'Seventh Son' Asks How Evil You Must Be to Fight Evil

Jeff Bridges, being very Dude-like, summarizes the motto of Seventh Son: "When you deal with dark, dark gets in you."

Seventh Son

Director: Sergey Bodrov
Cast: Jeff Bridges, Ben Barnes, Alicia Vikander, Kit Harington, Olivia Williams, Antje Traue, Djimon Hounsou, Julianne Moore
Rated: PG-13
Studio: Universal
Year: 2015
UK Release Date: 2015-03-27 (General release)
US Release Date: 2015-02-06 (General release)

"I can't do this," Tom (Ben Barnes) tells his new master, Gregory (Jeff Bridges). "I'm not like you." He's right; he's not like Gregory, self-identified as a longtime spook, which is to say, a long time battler of monsters and demons. At this moment in Seventh Son, the apprentice Tom is rethinking his hope to become such a hero, because, well, it entails some brutal action against the bad guys, including swordplay and fisticuffs and burning alive.

This exchange occasions the crisis in this scene: the camera looks up at Tom, standing with a torch over his adversary, Urag (played as a person by Jason Scott Lee, appearing in CGI as a great big bear), currently caged and chained. The logic here is vaguely noted: the demons must be burned to be dispatched permanently, but even within that framework, the new resonance of this image, courtesy of ISIS, is startling. That resonance could never have been anticipated by the filmmakers, but it profoundly reshapes Tom's reluctance to be "like" his mentor. "You live in a world now where legends and nightmares are real," Gregory instructs. But still, you have to wonder, how evil must you become to fight evil? How dire must the damage be to your own soul?

Seventh Son sort of asks these questions, albeit in roundabout ways, even as it has to get to the end you know is coming: that good (the spooks) will manage a brute force triumph over evil. En route to that end, Tom takes a couple of detours, learns not to judge appearances; Tusk [John DeSantis], is not the beast or "it" he appears to be, but instead Gregory's super-loyal servant. Tom finds out about his own secret heritage; he's not only the destined one, the seventh son of a seventh son, but also so genetically "different" that he's apparently literally the only one of his kind. Of course, he also meets a girl. These plot turns are hardly original, but they do pose ethical quandaries for the boy, who handles them with the awkwardness and lengthy deliberation you'd expect from someone based on a YA hero. (The film is loosely based on Joseph Delaney's The Spook’s Apprentice.)

Tom's moral wrangling has the gift and burden of being embodied by transformer-style creatures, human-looking witches and warriors who can shape-shift into bears, lizards, and dragons, powerful and frightening, even if they're not exactly fresh. One witch who does not transform (at least that we see) is that girl Tom meets, Alice (Alicia Vikander). Lovely and lithe in the ways that maidens in bodices tend to be, she's also the niece of the film's primary villain -- and Gregory's ex -- Mother Malkin (Julianne Moore). While the kids go through their paces, generic romantic banter as well as deeply emotional shares about lost parents or adults' unfair expectations, Mother Malkin is relentlessly furious, scheming and cruel. "I like boys," she hisses early on, menacing another of Gregory's apprentices, whose life lasts about more two seconds.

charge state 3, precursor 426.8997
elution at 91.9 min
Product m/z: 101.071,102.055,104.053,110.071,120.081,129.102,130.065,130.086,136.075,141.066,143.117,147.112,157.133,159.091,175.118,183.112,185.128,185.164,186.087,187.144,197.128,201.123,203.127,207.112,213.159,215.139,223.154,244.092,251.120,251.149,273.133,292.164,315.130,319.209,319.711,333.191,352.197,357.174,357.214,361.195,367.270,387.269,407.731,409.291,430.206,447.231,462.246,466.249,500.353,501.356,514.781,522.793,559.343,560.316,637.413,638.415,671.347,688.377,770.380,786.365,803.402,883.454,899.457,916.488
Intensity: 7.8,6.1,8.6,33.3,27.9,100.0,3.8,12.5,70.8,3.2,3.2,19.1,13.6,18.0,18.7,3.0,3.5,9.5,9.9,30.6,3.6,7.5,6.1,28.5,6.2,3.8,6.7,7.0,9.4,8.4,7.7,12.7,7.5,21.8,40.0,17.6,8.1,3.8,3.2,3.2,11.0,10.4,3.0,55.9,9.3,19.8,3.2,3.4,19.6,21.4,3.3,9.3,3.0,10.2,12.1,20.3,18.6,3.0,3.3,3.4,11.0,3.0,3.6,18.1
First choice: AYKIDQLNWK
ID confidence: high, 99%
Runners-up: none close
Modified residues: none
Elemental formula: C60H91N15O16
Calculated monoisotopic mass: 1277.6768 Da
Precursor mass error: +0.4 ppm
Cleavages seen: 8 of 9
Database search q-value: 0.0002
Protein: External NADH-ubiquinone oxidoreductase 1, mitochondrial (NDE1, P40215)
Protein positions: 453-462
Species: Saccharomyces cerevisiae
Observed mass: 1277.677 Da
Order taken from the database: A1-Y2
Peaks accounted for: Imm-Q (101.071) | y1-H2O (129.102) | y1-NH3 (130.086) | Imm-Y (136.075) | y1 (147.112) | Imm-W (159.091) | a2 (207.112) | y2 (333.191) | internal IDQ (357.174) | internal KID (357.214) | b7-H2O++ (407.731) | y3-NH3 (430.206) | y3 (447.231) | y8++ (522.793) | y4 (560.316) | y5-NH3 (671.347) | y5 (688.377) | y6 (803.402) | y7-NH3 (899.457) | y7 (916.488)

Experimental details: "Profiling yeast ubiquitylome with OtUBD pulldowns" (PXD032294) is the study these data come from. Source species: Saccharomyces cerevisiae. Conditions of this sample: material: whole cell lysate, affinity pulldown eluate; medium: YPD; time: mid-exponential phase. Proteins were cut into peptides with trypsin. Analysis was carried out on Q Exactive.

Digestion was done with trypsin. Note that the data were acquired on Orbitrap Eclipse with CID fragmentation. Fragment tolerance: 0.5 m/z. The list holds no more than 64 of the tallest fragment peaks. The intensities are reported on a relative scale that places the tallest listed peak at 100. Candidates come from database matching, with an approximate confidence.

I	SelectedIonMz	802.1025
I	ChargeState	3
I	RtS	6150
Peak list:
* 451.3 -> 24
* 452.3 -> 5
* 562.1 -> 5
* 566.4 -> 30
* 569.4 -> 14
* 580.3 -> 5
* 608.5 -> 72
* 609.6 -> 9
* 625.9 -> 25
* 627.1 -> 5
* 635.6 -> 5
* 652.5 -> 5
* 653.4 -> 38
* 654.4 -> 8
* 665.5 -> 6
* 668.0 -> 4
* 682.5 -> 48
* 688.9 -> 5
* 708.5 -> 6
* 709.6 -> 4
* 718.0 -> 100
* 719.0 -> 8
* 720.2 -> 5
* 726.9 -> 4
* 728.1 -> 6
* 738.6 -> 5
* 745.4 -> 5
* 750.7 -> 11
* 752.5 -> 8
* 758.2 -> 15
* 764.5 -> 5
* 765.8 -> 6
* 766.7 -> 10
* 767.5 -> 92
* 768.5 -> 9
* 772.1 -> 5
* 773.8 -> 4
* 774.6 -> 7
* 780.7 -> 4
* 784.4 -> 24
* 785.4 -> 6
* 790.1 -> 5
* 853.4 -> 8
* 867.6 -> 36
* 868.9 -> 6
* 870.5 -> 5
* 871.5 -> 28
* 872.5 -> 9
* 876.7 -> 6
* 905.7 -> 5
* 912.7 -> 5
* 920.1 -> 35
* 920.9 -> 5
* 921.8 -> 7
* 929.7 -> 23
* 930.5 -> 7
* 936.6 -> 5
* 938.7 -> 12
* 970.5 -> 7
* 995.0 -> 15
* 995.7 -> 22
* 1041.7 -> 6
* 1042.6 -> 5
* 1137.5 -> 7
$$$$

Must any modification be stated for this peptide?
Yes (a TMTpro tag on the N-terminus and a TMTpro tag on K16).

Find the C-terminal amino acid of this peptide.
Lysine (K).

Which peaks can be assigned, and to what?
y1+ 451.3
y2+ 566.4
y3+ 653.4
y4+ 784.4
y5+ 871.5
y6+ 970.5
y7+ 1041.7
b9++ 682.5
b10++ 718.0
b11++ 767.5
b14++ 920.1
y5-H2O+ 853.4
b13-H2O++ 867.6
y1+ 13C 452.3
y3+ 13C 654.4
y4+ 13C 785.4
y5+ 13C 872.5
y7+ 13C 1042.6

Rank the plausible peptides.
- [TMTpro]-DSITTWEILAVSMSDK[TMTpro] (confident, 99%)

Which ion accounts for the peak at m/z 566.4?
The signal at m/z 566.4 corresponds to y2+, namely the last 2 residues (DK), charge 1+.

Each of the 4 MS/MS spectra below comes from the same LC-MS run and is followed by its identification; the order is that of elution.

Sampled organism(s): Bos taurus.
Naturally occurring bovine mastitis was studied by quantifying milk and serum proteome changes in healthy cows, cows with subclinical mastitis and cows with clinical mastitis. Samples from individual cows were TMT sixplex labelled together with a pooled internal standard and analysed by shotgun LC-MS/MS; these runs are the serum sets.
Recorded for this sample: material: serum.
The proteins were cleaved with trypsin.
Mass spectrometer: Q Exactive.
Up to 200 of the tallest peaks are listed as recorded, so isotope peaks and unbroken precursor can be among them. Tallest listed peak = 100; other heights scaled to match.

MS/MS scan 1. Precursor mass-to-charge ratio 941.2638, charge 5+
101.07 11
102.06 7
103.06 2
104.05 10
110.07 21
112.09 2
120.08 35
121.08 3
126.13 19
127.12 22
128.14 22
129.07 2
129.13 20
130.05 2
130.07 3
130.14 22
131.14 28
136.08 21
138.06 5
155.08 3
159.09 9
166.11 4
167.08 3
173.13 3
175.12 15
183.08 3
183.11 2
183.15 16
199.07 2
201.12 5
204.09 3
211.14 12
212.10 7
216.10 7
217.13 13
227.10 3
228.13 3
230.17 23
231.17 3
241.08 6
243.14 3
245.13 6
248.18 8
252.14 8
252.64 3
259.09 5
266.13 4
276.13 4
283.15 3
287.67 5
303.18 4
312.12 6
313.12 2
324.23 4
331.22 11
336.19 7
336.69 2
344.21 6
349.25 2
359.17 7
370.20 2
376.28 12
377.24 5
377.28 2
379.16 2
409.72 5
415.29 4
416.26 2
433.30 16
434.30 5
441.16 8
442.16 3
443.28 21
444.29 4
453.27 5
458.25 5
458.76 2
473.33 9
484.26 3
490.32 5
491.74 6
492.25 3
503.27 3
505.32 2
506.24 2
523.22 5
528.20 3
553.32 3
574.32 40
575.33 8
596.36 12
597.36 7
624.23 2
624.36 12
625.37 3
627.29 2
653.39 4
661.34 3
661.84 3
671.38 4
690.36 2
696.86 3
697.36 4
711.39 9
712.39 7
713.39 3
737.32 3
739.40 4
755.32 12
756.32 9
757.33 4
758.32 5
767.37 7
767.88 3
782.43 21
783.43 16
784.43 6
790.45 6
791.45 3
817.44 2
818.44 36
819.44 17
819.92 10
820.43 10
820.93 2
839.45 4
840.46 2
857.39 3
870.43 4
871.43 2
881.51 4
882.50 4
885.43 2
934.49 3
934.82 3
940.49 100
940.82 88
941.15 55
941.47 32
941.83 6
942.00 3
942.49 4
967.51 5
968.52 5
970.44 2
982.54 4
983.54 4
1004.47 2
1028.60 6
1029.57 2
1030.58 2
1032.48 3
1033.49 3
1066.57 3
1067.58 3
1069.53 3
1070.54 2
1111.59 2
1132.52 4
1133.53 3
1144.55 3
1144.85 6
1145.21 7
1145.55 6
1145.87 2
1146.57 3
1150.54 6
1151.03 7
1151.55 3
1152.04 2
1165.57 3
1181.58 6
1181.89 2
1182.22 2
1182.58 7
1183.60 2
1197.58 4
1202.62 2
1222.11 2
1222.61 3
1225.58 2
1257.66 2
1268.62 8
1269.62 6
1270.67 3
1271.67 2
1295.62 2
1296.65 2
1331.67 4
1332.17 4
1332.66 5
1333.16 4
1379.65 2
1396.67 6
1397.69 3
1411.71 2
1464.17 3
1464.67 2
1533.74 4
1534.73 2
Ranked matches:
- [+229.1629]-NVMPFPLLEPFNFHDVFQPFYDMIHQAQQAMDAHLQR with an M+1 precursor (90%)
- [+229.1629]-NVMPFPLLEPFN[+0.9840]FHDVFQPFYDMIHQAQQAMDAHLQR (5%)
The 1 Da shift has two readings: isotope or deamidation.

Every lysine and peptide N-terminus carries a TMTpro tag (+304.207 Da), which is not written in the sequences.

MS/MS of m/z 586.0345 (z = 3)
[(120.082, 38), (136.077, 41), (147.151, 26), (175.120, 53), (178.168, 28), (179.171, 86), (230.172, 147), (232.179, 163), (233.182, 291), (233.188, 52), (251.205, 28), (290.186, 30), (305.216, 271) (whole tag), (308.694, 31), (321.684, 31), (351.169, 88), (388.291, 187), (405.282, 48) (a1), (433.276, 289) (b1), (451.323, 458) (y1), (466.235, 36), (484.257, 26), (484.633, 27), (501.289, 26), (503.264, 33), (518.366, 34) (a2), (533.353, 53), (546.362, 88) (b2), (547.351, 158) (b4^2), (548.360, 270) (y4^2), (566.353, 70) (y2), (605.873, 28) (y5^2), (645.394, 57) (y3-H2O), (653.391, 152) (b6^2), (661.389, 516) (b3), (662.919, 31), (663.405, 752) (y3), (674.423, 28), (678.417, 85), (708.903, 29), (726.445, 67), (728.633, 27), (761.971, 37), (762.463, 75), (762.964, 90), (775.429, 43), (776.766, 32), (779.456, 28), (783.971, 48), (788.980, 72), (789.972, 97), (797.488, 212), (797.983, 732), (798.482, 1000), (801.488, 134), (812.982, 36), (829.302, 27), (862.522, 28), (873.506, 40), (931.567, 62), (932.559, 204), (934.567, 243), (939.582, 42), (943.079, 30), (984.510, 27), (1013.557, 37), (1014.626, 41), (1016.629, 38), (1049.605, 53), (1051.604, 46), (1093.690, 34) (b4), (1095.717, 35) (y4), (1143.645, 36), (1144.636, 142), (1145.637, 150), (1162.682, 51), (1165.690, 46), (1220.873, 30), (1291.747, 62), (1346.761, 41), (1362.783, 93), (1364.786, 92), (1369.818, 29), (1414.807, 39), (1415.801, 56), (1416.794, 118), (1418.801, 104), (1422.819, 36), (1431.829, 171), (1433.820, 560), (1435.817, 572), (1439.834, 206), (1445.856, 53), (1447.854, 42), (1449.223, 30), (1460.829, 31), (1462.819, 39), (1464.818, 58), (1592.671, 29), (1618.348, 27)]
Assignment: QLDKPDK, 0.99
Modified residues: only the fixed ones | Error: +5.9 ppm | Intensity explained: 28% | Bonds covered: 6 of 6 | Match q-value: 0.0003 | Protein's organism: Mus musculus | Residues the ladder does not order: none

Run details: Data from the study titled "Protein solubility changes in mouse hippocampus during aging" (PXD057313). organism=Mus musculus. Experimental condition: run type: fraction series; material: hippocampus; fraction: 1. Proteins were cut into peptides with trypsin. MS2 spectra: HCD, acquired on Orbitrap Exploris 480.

The past romance between Mother Malkin and Gregory is never quite explained. He laments, "When you deal with dark, dark gets in you," by way of cautioning Tom about his interest in Alice. It's not quite clear whose dark got into who, and at what time. Neither does the movie quite explain whether Tom and Alice have sex: at the moment when they kiss, a cut to a next scene, in place and time, shows them in fully-clothed, probably-post-coital cuddle (clearly, Tom's terrific), as they talk about their diverging destinies. He suggests, rather hopelessly, that they leave all this behind and go off to a place that's "safe". You know that's not going to happen, but for that instant, as they gaze into one another's eyes, your sense of whose dark is where might be confused, pleasantly or not, depending on your tolerance for incoherence.

The hectic nature of the narrative and visual here might remind you of Seventh Son's similarly sense-challenged rival at this week's box office, Jupiter Ascending. That said, Seventh Son has Jeff Bridges, whose performance offers its own puzzle. He's Dude-ish, again and as he apparently must be forever, which is to say he's strange and entrancing without need of CGI or even a standoff with Julianne Moore. His instructions to the boy are downright goofy, his pretense of fight scenes is awesomely unconvincing (read: you won't be wondering whether he does his own stunts), and his utterance of every line is daunting. The apprentice, the lizards, the witches, they're all ho-hum. Jeff Bridges glowering in close-up makes you think again, and again, about how experiences shape you, how it matters what you see and do, how you understand who you are.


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